The fourth principle is “Choices – Give children autonomy in managing their own money.” The authors wrote, “Children need both limits and latitude…. It is inevitable that when you give kids opportunities to handle money, they will make financial mistakes. However, it is better for them to make those mistakes – and learn from them – at a young age when the consequences are not as big…. Apply Joseph Smith’s principle: “I teach them correct principles, and they govern themselves” (Teachings of the Church: Joseph Smith , 284).
The fifth principle is “Communication – Talk openly and regularly with children about finances…. A good forum for financial discussion is family financial council meetings…. Money itself is neither good nor evil, but what we do with money can be either good or evil. Even taxes, investments, and insurance can become sacred when viewed through a gospel lens.”
The sixth principle is “To the bank – facilitate real-world financial experiences for children…. We need to give our kids age-appropriate responsibilities and let them learn through their own experience. Whatever financial value or habit you want them to internalize, you can facilitate experiences where they can practice it now while still at home.”
The seventh principle is “Relax and let the Spirit guide you. … Do your best and invite the perfect teacher – the Spirit – to partner with you as you teach your children….”
LeBaron and Hill are not the only people who encourage parents to teach their children about money because a simple Google search brought up numerous sources. However, some sources are better than others. Elder Marvin J. Ashton (1915-94 spoke on the topic of finances in general conferences, and his talk is now a pamphlet available from The Church of Jesus Christ of Latter-day Saints titled “One for the Money.” He taught twelve points to help individuals and families teach individuals and families proper money management.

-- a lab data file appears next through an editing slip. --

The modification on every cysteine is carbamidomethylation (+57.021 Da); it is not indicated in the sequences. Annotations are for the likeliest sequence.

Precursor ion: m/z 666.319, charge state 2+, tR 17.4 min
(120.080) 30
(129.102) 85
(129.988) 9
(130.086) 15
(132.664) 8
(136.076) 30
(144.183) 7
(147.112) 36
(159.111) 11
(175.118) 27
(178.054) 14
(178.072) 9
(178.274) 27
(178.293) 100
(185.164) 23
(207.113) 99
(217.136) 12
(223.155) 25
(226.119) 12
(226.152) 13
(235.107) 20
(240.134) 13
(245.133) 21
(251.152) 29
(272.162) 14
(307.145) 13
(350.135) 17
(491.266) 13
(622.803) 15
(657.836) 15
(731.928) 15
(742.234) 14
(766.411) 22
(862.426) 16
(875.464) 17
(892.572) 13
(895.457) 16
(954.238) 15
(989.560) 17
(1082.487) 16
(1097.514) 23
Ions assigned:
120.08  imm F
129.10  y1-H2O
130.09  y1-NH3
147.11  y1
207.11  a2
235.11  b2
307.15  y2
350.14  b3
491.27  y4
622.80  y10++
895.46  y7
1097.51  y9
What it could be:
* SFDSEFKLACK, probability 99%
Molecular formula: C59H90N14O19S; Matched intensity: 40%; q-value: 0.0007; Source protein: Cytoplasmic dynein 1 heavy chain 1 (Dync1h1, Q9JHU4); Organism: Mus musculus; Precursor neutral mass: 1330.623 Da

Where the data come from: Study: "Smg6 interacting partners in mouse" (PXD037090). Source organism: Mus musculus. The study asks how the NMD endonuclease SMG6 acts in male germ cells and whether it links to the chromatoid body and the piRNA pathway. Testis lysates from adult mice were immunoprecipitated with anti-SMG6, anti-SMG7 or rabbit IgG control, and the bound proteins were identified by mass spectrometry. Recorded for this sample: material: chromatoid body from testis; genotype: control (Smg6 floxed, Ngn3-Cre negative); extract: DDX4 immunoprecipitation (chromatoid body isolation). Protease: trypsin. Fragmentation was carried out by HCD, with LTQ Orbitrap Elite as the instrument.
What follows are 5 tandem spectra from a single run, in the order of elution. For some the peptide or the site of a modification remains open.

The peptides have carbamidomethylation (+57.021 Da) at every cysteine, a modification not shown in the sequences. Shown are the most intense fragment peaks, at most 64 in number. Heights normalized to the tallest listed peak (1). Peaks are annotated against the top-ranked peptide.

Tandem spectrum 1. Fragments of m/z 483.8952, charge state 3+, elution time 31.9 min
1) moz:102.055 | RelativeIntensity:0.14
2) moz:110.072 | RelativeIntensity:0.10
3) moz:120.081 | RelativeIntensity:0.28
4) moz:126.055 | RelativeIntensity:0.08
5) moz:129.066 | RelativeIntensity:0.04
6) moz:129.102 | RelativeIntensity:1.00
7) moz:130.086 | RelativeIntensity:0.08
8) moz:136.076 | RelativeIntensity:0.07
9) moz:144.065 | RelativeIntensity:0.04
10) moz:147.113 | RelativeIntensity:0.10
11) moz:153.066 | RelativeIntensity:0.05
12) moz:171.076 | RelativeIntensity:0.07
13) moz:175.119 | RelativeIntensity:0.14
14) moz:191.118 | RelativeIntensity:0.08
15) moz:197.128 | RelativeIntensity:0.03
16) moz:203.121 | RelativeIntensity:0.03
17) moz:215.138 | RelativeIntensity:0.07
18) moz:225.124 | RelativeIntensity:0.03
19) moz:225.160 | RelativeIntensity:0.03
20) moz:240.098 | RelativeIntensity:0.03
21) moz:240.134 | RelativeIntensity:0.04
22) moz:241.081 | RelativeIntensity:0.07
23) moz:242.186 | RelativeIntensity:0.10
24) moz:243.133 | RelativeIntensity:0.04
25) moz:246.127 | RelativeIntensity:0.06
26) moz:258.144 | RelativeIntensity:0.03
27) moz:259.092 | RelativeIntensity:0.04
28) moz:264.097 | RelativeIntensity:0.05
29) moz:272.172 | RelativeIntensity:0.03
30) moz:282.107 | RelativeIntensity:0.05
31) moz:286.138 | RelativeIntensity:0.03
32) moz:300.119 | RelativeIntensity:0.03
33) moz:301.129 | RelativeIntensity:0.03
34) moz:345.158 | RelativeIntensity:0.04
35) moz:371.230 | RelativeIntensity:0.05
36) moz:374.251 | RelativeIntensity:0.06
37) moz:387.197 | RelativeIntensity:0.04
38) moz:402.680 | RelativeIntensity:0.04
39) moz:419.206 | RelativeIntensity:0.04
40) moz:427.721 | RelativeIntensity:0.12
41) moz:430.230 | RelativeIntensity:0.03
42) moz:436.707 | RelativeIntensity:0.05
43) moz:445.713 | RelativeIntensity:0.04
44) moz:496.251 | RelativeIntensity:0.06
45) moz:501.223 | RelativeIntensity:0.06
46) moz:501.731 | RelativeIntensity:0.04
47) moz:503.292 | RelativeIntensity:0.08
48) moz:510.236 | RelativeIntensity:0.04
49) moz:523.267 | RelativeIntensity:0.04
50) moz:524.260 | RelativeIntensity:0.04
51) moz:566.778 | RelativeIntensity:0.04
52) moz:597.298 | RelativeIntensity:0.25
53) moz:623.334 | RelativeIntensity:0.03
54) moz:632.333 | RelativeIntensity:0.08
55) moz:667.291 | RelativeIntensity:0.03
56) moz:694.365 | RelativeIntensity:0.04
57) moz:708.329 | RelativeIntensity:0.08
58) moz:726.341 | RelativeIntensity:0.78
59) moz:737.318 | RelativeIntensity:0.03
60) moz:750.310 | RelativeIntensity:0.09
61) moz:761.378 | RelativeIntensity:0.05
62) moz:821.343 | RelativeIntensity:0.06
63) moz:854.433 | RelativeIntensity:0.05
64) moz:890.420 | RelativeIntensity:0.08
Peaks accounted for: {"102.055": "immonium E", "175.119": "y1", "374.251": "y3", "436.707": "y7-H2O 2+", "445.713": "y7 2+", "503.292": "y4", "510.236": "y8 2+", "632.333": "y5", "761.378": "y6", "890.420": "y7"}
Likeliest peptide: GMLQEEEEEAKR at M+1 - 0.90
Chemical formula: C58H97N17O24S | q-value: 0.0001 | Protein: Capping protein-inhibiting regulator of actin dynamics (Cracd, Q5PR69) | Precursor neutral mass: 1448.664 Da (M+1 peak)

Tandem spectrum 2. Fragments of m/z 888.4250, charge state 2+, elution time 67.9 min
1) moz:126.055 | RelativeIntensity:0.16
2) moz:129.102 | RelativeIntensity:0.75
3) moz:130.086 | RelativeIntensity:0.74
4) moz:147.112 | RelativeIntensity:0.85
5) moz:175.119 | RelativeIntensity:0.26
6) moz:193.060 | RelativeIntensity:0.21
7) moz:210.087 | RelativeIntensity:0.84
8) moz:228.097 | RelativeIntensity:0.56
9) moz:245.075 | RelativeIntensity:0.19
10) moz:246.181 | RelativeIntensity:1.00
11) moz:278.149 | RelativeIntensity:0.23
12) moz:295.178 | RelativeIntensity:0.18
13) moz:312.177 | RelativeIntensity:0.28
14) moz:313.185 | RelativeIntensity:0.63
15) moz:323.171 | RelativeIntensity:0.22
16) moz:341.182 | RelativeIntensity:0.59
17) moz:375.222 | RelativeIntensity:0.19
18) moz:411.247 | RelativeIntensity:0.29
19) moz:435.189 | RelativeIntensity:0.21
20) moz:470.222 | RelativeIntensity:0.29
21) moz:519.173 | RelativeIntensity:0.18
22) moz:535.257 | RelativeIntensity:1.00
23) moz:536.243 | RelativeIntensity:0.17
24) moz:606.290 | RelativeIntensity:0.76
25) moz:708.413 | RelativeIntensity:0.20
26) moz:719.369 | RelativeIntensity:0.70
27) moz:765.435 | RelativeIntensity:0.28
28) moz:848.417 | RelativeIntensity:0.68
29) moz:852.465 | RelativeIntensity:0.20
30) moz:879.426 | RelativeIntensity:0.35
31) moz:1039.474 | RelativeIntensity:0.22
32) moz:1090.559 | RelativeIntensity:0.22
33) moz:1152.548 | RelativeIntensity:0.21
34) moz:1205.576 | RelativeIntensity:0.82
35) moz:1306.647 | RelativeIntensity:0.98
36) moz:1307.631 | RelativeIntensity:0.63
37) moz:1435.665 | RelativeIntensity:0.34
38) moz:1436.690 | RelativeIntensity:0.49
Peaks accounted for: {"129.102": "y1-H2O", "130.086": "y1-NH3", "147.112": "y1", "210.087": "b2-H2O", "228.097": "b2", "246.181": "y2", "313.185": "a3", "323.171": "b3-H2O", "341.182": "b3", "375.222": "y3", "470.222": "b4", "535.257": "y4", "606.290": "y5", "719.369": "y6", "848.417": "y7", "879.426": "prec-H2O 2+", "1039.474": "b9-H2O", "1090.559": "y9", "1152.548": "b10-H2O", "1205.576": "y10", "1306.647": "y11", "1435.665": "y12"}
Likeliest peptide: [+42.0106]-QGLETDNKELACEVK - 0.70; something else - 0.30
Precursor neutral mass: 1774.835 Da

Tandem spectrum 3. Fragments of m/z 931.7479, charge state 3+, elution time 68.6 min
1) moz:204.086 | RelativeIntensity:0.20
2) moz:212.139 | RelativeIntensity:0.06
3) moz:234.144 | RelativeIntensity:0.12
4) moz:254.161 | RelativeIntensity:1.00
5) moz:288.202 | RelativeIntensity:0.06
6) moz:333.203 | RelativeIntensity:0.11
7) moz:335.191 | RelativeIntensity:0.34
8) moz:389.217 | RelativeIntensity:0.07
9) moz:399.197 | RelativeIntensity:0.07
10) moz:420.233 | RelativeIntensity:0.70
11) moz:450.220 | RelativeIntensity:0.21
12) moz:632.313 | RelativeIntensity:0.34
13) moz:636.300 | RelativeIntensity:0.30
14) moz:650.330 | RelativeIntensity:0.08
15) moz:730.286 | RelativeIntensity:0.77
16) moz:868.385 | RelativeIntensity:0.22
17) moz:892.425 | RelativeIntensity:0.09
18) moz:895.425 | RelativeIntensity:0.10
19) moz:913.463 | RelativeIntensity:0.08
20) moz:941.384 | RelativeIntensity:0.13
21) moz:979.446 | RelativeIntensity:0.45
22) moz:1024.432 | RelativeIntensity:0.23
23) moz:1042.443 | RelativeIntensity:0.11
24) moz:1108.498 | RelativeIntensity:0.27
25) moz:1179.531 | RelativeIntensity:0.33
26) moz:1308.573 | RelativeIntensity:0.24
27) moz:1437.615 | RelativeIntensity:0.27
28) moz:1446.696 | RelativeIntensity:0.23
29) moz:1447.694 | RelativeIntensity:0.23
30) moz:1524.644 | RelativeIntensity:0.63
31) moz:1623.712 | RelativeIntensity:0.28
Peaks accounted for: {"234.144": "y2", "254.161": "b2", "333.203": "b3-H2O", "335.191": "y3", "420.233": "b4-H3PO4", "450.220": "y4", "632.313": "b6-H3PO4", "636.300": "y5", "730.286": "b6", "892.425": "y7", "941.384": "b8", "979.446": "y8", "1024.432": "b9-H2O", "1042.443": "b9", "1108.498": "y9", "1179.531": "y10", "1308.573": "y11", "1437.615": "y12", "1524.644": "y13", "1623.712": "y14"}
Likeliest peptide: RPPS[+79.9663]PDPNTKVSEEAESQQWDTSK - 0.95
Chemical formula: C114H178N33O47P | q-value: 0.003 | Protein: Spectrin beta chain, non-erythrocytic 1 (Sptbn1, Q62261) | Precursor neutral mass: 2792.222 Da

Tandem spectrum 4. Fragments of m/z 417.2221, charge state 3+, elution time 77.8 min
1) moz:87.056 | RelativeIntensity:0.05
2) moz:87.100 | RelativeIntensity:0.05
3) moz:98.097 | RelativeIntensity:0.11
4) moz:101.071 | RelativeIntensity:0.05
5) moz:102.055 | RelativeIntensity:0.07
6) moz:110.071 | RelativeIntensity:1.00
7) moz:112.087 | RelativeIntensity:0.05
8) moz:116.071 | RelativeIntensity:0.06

1. Teach family members early the importance of working and earning.
2. Teach children to make money decisions in keeping with their capacities to comprehend.
3. Teach each family member to contribute to the total family welfare.
4. Teach family members that paying financial obligations promptly is part of integrity and honesty development.
5. Learn to manage money before it manages you.
6. Learn self-discipline and self-restraint in money matters.
7. Use a budget.
8. Make education a continuing process.
9. Work toward home ownership.
10. Appropriately involve yourself in an insurance program.
11. Strive to understand and cope with existing inflation.
12. Appropriately involve yourself in a food storage program.
Elder Ashton said that his “points and suggestions are not intended to be all-inclusive nor exhaustive” but considered them to be “basic guidelines for wise money management.” He also said that “Money in the lives of Latter-day Saints should be used as a means of achieving eternal happiness.” If we do not practice sound money management principles, “careless and selfish uses cause us to live in financial bondage.”
God will help us to learn proper financial principles and how to apply them in our home. As we teach them to our children, we will become instruments in the Lord’s hands to strengthen our family, community, and nation.